Their top floor apartment is huge. I didn't see the extent of it. It was well and fully appointed. Zeynep is doing her correspondence course on a Macintosh laptop that is newer and nicer than mine. The salmon was over cooked. Fried. Zeynep admits to not being a typical Turkish woman. She really doesn't know how to cook. Her mother is an opthamologist, and her father a retired government statistician. They are well off; she didn't have to learn these things. She and her husband are largely supported by her parents, I believe. Many, if not most of Turkey's young people are living with parents well into their 30s.
They took me home. It was about 12:30am. I had talked to them about Bursa seeming to operate on a different clock . . . . later at night, later in the mornings. But, all was quiet. Five minutes after Zeynep and her husband left, some neighbors a couple of doors down came out to have tea on the steps. There were about five adults and maybe three children. I guess they don't have gardens. I got to sleep in spite of their conversation echoing up into my bedroom window. But I was able to note that they finally called it quits at 3:00am.
On Wednesday, now, I sought to address my primary aggravation: the toilet water pipe that was poking me in the ass for being too long, and the looseness of the toilet seat that was loose so as to accommodate same unorthodox, retrofitted pipe
I returned to the suburban mall, now knowing which store to go to for the needed supplies. It is called Koçtaş, and is pretty much a carbon copy of what in America is a Home Depot. There I bought a small hacksaw, some locking pliers, some WD-40, and some new machine screws and nuts to replace in the overhead curtain rails, to make further work there easier.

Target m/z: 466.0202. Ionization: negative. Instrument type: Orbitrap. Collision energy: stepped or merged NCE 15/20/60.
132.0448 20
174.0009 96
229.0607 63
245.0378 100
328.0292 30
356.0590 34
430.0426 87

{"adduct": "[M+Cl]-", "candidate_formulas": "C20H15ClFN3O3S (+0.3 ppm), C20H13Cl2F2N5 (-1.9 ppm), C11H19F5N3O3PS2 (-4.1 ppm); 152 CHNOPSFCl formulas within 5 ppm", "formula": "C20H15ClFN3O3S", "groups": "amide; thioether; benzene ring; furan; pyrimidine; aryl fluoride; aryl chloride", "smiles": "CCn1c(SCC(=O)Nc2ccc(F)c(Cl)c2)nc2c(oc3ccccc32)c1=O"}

I had lunch in the mall food court. A chicken burger. And then I walked the entire length of the three floors, just to assay the place. There is an Apple Computer store there. In addition to a Starbucks, there is another coffee shop by the name Tschibo, where I read in my Gallipoli book, and had a coffee . . . . and some rememberance.
In November/December of 1969 I worked my passage from Santos, Brazil to Hamburg, Germany as a deckhand on a German freighter. Most of the cargo was coffee beans, as I recall. The following winter, 1970/71, I worked at a small plastics recycling plant outside of Hamburg. On a couple of occasions I went with the delivery truck into Hamburg where we took raw recycled plastic to the Tschibo Coffee Company. There they used the plastic to make little dishes in which they sold the coffee
When I left the mall, due to the heat I walked along a grassy area that was being watered. Past a sprinkler a tattoo of large cool water drops thudded into my back. I wondered what it was like to be so machine gunned. Does one have consciousness long enough before shock to physically assess the process? To think: "Each of these holes is going to drain blood from my brain until I loose consciousness--for eternity."
And today, I thought, Each night we will ourselves to a little death (not the French kind. Well, maybe for some of you). We submit ourselves to what we believe to be a temporary cessation of consciousness. Oh, yes, we may dream. But that comes later--after the void.
But, in yesterday's late afternoon I went on to much more prosaic thoughts. I took off the toilet seat, sawed and planed with my knife, and made the physical corrections so that the seat is not loose, the top does not come down against my back, and the little hose does not poke my butt.
Then I went up to the cafe and was shown by Hamdi to my front row reserved seat, to watch, in sadness--when Germany scored--happiness--when Turkey scored; but finally dejection as Turkey fell in a semi-final match to Germany, 3-2.